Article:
Visual Analogies

Visual Analogies

Warthman Associates creates visual analogies that clarify technical concepts for non-technical audiences. These analogies contrast commonly understood objects and processes with technical objects and processes that work in essentially the same way.

The examples on this page show analogies for computer processing, microprocessor pipelines, logic diagrams, and Internet routers. Here is a video of Forrest Warthman presenting visual analogies about Cities and Computers at a UC Berkeley seminar.

 


Pipelines

Car-Wash Pipeline

Car-Wash Pipeline

A car wash, such as the one shown above, operates as a pipeline. Pipelines break jobs down into a sequence of specialized stages. Each stage is performed by a separate person (or team of workers), using specialized methods and/or tools, on a continuous stream of cars moving through the pipeline.

In each Pipeline Period (the columns in the diagram above the photo), each of five stages in the Car-Wash Cycle can be performed: Rinse 1, Soap, Scrub, Rinse 2, and Dry. The cars moving through the pipeline are shown as rows in the diagram, with the labels Car 1, Car 2, Car 3, ... at the left of each row.

For example, in pipeline period 5 (column 5 in the diagram above), Car 1 is being dried, Car 2 is receiving rinse 2, Car 3 is being scrubbed, Car 4 is being soaped, and Car 5 is receiving rinse 1.

Microprocessor Pipeline

Microprocessor Pipeline

Most microprocessors have pipelines that work like a car-wash pipeline, except that microprocessors execute instructions rather than wash cars, and they do so billions of time faster than cars can be washed.

The stream moving through the pipeline is the sequence of instructions being processed. In each Clock Period (the columns in the diagram above), each of five stages in the instruction cycle can be performed: IF (instruction fetch), ID (instruction decode), EX (execute), MEM (memory access), and WB (write back to a short-term storage register). The instructions moving through the pipeline are shown as rows in the diagram, with the labels Instruction 1, Instruction 2, Instruction 3, ... at the left of each row.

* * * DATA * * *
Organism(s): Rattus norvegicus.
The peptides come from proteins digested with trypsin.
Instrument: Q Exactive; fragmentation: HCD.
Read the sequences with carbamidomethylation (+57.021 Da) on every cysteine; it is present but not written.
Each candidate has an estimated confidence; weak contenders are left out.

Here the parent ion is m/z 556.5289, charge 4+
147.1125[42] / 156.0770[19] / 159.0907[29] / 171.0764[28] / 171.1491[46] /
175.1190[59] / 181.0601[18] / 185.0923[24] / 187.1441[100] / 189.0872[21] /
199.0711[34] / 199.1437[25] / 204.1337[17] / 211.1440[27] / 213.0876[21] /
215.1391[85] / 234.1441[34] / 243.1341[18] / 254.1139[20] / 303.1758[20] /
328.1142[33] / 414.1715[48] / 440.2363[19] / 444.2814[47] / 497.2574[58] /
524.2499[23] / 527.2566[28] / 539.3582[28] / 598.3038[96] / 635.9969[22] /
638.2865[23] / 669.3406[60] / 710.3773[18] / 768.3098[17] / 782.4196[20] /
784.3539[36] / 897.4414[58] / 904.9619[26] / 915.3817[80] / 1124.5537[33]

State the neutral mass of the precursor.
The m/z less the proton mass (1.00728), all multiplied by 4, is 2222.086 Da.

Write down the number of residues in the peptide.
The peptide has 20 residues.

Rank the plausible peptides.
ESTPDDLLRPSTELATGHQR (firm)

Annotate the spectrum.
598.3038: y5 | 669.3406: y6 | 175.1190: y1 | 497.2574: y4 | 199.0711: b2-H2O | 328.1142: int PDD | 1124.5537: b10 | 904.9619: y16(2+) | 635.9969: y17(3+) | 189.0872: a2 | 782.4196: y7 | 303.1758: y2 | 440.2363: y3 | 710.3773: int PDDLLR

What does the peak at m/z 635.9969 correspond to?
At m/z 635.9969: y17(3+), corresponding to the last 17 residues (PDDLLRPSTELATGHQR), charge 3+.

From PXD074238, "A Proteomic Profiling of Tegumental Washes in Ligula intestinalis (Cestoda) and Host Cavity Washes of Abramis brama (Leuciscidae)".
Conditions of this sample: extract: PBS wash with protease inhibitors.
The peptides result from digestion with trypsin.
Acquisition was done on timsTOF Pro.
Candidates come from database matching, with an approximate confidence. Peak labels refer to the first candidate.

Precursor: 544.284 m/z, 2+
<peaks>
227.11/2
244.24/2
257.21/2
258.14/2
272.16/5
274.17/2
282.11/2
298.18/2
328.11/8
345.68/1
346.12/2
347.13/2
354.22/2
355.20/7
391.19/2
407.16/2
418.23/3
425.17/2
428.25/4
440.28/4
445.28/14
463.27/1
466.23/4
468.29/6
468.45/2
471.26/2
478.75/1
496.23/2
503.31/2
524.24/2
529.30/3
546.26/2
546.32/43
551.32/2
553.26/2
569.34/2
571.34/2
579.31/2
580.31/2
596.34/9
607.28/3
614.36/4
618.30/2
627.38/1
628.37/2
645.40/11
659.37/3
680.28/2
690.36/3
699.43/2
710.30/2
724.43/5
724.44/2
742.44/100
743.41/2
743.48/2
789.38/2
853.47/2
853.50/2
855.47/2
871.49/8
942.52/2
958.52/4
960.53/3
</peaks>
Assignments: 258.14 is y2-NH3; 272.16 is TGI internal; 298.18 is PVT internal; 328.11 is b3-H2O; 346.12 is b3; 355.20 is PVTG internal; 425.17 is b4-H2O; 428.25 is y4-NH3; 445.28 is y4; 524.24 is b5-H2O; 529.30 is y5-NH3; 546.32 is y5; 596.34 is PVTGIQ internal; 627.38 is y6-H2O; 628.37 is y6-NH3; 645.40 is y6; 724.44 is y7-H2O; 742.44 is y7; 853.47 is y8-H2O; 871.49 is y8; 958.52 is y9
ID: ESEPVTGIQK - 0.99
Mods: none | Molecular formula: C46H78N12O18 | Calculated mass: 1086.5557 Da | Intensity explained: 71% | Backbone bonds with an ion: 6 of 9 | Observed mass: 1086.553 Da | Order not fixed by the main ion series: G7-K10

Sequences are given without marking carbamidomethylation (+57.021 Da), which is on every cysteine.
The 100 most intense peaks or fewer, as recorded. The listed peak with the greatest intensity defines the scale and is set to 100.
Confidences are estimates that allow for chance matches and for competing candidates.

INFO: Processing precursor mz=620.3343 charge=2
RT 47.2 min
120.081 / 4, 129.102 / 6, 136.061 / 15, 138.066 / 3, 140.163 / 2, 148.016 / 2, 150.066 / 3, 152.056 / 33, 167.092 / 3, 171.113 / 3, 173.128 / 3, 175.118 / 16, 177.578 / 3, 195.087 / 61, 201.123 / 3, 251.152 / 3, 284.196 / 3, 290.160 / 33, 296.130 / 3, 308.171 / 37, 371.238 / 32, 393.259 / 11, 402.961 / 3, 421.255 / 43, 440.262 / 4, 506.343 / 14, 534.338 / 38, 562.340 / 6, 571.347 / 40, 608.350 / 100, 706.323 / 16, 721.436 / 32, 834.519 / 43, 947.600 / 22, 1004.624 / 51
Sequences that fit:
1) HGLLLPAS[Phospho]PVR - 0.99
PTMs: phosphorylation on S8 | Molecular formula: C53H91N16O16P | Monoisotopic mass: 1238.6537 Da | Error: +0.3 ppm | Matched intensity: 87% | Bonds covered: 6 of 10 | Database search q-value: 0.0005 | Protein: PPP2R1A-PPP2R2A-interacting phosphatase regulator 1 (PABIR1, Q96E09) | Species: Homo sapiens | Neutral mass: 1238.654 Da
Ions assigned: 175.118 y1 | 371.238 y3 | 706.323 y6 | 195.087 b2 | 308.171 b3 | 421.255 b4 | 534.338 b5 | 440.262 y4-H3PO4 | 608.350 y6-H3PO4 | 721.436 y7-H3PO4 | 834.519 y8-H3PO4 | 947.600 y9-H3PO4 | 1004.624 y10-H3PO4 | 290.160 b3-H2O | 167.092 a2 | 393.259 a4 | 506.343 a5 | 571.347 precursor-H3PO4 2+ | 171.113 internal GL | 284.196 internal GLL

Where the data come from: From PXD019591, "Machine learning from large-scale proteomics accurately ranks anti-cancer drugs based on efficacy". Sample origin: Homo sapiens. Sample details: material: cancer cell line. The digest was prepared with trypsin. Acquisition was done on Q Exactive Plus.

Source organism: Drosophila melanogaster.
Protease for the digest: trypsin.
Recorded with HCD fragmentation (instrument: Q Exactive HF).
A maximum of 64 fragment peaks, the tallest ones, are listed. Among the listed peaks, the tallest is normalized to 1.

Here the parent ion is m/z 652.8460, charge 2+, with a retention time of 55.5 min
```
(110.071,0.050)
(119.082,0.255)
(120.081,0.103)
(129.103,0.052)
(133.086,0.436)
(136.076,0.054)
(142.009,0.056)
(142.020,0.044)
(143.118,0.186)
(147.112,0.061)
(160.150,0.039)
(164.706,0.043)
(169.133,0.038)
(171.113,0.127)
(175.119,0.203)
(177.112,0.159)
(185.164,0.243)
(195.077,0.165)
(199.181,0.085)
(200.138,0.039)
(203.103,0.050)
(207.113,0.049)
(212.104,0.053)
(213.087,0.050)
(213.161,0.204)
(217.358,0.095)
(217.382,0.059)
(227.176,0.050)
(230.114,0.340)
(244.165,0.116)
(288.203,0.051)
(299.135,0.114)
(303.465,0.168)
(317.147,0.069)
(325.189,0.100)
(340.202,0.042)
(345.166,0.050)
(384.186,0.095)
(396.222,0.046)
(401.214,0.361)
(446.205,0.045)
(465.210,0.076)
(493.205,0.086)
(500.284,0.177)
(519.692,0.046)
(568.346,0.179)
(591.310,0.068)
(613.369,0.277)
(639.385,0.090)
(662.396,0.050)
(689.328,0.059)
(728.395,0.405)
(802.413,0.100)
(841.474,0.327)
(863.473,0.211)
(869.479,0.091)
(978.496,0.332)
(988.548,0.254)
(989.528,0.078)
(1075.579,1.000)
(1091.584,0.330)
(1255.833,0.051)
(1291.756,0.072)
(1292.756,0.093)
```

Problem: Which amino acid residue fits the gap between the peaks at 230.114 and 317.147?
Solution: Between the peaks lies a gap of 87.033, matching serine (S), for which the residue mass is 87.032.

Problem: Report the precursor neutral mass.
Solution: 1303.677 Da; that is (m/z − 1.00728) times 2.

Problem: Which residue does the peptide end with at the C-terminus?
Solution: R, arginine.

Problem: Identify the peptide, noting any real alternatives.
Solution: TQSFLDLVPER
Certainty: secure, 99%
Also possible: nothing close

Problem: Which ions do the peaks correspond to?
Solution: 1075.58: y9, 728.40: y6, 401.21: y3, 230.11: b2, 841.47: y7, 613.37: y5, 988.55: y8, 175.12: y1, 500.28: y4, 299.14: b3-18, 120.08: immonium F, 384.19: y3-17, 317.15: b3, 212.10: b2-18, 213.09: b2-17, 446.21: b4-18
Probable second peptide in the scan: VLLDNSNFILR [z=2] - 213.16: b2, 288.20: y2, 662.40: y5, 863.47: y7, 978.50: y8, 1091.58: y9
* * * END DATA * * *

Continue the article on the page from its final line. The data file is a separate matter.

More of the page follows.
For example, in clock period 5 (column 5), Instruction 1 is in the WB stage, Instruction 2 is in the MEM stage, Instruction 3 is in the EX stage, Instruction 4 is in the ID stage, and Instruction 5 is in the IF stage.


Logic Gates Work Like Water Faucets

Water Faucet

Water Faucet

Here is the typical plumbing for a faucet in a household sink. The visible valves (Valve #1 and Valve #2) and spout are shown at the top. The shut-off valves installed beneath the sink (Valve #3 and Valve #4) are shown at the bottom.

There are two valves for hot water (Valves #1 and #3) and two valves for cold water (Valves #2 and #4). For water to flow out of the spout, the lower valve AND the upper valve for the hot water must be open, OR the lower valve AND the upper valve for the cold water must be open.

Logic Gates Depicting a Water Faucet

Logic Gates Depicting a Water Faucet

Computer engineers use logic gates to depict the flow of information through electronic circuits. Each logic gate has one or more inputs and one output. In many cases, these logic gates work like water faucets.

The logic diagram above depicts the water-faucet plumbing shown at the left. The diagram has two AND gates (blue) and one OR gate (orange). The inputs on the AND gates correspond to the water-faucet valves. The output on the OR gate corresponds to the water-faucet spout.

If both inputs to an AND gate are open (meaning both water valves are turned on), the output is also open so that water can flow to the attached input to the OR gate. If either input to the OR gate is open, the output (representing the water spout) is also open and water can flow out.